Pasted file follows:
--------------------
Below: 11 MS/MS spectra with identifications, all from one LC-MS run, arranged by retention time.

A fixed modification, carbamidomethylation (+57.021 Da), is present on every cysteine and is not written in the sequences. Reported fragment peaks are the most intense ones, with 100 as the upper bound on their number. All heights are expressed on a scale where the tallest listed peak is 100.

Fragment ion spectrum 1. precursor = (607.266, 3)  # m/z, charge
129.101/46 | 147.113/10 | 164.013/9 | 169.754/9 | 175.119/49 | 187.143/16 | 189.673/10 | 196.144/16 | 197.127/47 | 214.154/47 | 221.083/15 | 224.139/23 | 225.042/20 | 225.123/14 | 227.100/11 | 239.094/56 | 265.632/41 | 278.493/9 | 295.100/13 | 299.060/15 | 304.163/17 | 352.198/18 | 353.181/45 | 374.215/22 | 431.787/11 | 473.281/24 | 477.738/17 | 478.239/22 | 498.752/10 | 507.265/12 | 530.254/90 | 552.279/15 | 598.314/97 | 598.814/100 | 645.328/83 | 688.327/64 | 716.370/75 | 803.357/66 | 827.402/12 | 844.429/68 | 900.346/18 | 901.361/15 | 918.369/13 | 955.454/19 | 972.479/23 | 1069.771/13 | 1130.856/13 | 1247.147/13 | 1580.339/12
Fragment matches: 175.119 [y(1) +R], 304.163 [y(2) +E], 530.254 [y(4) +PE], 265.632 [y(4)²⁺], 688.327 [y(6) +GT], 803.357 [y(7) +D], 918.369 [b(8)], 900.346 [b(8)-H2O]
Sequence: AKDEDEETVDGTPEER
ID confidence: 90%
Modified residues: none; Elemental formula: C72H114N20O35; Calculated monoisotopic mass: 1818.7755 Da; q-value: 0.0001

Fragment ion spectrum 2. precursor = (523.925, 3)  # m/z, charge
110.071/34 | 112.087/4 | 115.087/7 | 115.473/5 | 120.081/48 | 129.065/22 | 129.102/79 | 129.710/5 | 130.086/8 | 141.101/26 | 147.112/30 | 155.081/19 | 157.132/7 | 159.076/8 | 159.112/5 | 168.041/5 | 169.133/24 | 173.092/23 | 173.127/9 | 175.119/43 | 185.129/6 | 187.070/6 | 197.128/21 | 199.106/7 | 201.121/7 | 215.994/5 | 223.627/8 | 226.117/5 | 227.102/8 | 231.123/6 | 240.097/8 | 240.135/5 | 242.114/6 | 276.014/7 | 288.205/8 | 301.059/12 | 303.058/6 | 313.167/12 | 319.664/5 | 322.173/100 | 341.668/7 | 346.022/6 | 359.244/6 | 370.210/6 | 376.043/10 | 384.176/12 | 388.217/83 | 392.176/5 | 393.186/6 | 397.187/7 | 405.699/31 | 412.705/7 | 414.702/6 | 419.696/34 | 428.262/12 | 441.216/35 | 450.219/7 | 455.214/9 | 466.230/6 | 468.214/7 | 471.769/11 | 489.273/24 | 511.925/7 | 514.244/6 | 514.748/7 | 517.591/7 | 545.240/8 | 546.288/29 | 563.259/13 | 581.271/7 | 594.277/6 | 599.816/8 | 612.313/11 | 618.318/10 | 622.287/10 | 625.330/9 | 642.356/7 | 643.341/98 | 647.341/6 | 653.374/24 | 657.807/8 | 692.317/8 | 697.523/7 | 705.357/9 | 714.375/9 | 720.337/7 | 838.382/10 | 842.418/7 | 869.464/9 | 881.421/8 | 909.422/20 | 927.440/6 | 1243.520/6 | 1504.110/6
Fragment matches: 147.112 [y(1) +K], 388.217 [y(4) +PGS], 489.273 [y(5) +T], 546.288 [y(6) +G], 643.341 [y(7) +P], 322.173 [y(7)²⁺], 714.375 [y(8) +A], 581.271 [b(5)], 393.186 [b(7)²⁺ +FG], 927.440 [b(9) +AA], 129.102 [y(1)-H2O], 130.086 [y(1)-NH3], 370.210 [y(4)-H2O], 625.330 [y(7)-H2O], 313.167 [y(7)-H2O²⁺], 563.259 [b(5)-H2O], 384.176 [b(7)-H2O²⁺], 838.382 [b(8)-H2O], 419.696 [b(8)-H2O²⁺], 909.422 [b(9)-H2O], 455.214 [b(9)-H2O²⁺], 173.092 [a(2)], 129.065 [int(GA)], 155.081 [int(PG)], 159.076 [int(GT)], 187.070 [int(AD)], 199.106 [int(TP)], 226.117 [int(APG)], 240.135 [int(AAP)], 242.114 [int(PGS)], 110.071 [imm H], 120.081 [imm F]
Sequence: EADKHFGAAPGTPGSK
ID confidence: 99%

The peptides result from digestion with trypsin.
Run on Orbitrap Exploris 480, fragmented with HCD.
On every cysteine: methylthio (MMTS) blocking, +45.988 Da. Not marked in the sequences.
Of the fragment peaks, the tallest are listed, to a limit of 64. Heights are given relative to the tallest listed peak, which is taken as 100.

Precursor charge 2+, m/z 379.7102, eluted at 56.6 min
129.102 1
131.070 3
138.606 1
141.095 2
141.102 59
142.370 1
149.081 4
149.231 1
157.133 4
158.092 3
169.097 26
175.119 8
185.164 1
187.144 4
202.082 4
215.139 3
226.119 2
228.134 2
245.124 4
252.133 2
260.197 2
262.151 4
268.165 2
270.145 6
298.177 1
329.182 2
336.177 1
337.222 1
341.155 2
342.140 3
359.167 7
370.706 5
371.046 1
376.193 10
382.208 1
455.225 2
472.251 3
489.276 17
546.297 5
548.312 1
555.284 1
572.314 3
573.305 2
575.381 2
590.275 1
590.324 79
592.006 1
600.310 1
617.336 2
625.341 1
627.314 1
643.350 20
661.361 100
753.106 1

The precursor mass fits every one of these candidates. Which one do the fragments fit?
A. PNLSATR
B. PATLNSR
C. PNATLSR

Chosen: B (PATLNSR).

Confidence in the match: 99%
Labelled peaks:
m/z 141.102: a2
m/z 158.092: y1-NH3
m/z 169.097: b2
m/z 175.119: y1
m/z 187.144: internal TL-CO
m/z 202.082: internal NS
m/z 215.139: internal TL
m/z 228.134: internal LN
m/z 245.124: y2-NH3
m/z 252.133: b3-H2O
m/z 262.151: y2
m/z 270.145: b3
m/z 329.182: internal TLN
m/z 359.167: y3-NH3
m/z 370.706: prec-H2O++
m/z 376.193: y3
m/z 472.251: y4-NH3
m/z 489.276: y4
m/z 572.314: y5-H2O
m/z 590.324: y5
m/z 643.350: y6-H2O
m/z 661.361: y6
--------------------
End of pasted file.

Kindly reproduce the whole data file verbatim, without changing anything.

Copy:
Below: 11 MS/MS spectra with identifications, all from one LC-MS run, arranged by retention time.

A fixed modification, carbamidomethylation (+57.021 Da), is present on every cysteine and is not written in the sequences. Reported fragment peaks are the most intense ones, with 100 as the upper bound on their number. All heights are expressed on a scale where the tallest listed peak is 100.

Fragment ion spectrum 1. precursor = (607.266, 3)  # m/z, charge
129.101/46 | 147.113/10 | 164.013/9 | 169.754/9 | 175.119/49 | 187.143/16 | 189.673/10 | 196.144/16 | 197.127/47 | 214.154/47 | 221.083/15 | 224.139/23 | 225.042/20 | 225.123/14 | 227.100/11 | 239.094/56 | 265.632/41 | 278.493/9 | 295.100/13 | 299.060/15 | 304.163/17 | 352.198/18 | 353.181/45 | 374.215/22 | 431.787/11 | 473.281/24 | 477.738/17 | 478.239/22 | 498.752/10 | 507.265/12 | 530.254/90 | 552.279/15 | 598.314/97 | 598.814/100 | 645.328/83 | 688.327/64 | 716.370/75 | 803.357/66 | 827.402/12 | 844.429/68 | 900.346/18 | 901.361/15 | 918.369/13 | 955.454/19 | 972.479/23 | 1069.771/13 | 1130.856/13 | 1247.147/13 | 1580.339/12
Fragment matches: 175.119 [y(1) +R], 304.163 [y(2) +E], 530.254 [y(4) +PE], 265.632 [y(4)²⁺], 688.327 [y(6) +GT], 803.357 [y(7) +D], 918.369 [b(8)], 900.346 [b(8)-H2O]
Sequence: AKDEDEETVDGTPEER
ID confidence: 90%
Modified residues: none; Elemental formula: C72H114N20O35; Calculated monoisotopic mass: 1818.7755 Da; q-value: 0.0001

Fragment ion spectrum 2. precursor = (523.925, 3)  # m/z, charge
110.071/34 | 112.087/4 | 115.087/7 | 115.473/5 | 120.081/48 | 129.065/22 | 129.102/79 | 129.710/5 | 130.086/8 | 141.101/26 | 147.112/30 | 155.081/19 | 157.132/7 | 159.076/8 | 159.112/5 | 168.041/5 | 169.133/24 | 173.092/23 | 173.127/9 | 175.119/43 | 185.129/6 | 187.070/6 | 197.128/21 | 199.106/7 | 201.121/7 | 215.994/5 | 223.627/8 | 226.117/5 | 227.102/8 | 231.123/6 | 240.097/8 | 240.135/5 | 242.114/6 | 276.014/7 | 288.205/8 | 301.059/12 | 303.058/6 | 313.167/12 | 319.664/5 | 322.173/100 | 341.668/7 | 346.022/6 | 359.244/6 | 370.210/6 | 376.043/10 | 384.176/12 | 388.217/83 | 392.176/5 | 393.186/6 | 397.187/7 | 405.699/31 | 412.705/7 | 414.702/6 | 419.696/34 | 428.262/12 | 441.216/35 | 450.219/7 | 455.214/9 | 466.230/6 | 468.214/7 | 471.769/11 | 489.273/24 | 511.925/7 | 514.244/6 | 514.748/7 | 517.591/7 | 545.240/8 | 546.288/29 | 563.259/13 | 581.271/7 | 594.277/6 | 599.816/8 | 612.313/11 | 618.318/10 | 622.287/10 | 625.330/9 | 642.356/7 | 643.341/98 | 647.341/6 | 653.374/24 | 657.807/8 | 692.317/8 | 697.523/7 | 705.357/9 | 714.375/9 | 720.337/7 | 838.382/10 | 842.418/7 | 869.464/9 | 881.421/8 | 909.422/20 | 927.440/6 | 1243.520/6 | 1504.110/6
Fragment matches: 147.112 [y(1) +K], 388.217 [y(4) +PGS], 489.273 [y(5) +T], 546.288 [y(6) +G], 643.341 [y(7) +P], 322.173 [y(7)²⁺], 714.375 [y(8) +A], 581.271 [b(5)], 393.186 [b(7)²⁺ +FG], 927.440 [b(9) +AA], 129.102 [y(1)-H2O], 130.086 [y(1)-NH3], 370.210 [y(4)-H2O], 625.330 [y(7)-H2O], 313.167 [y(7)-H2O²⁺], 563.259 [b(5)-H2O], 384.176 [b(7)-H2O²⁺], 838.382 [b(8)-H2O], 419.696 [b(8)-H2O²⁺], 909.422 [b(9)-H2O], 455.214 [b(9)-H2O²⁺], 173.092 [a(2)], 129.065 [int(GA)], 155.081 [int(PG)], 159.076 [int(GT)], 187.070 [int(AD)], 199.106 [int(TP)], 226.117 [int(APG)], 240.135 [int(AAP)], 242.114 [int(PGS)], 110.071 [imm H], 120.081 [imm F]
Sequence: EADKHFGAAPGTPGSK
ID confidence: 99%

The peptides result from digestion with trypsin.
Run on Orbitrap Exploris 480, fragmented with HCD.
On every cysteine: methylthio (MMTS) blocking, +45.988 Da. Not marked in the sequences.
Of the fragment peaks, the tallest are listed, to a limit of 64. Heights are given relative to the tallest listed peak, which is taken as 100.

Precursor charge 2+, m/z 379.7102, eluted at 56.6 min
129.102 1
131.070 3
138.606 1
141.095 2
141.102 59
142.370 1
149.081 4
149.231 1
157.133 4
158.092 3
169.097 26
175.119 8
185.164 1
187.144 4
202.082 4
215.139 3
226.119 2
228.134 2
245.124 4
252.133 2
260.197 2
262.151 4
268.165 2
270.145 6
298.177 1
329.182 2
336.177 1
337.222 1
341.155 2
342.140 3
359.167 7
370.706 5
371.046 1
376.193 10
382.208 1
455.225 2
472.251 3
489.276 17
546.297 5
548.312 1
555.284 1
572.314 3
573.305 2
575.381 2
590.275 1
590.324 79
592.006 1
600.310 1
617.336 2
625.341 1
627.314 1
643.350 20
661.361 100
753.106 1

The precursor mass fits every one of these candidates. Which one do the fragments fit?
A. PNLSATR
B. PATLNSR
C. PNATLSR

Chosen: B (PATLNSR).

Confidence in the match: 99%
Labelled peaks:
m/z 141.102: a2
m/z 158.092: y1-NH3
m/z 169.097: b2
m/z 175.119: y1
m/z 187.144: internal TL-CO
m/z 202.082: internal NS
m/z 215.139: internal TL
m/z 228.134: internal LN
m/z 245.124: y2-NH3
m/z 252.133: b3-H2O
m/z 262.151: y2
m/z 270.145: b3
m/z 329.182: internal TLN
m/z 359.167: y3-NH3
m/z 370.706: prec-H2O++
m/z 376.193: y3
m/z 472.251: y4-NH3
m/z 489.276: y4
m/z 572.314: y5-H2O
m/z 590.324: y5
m/z 643.350: y6-H2O
m/z 661.361: y6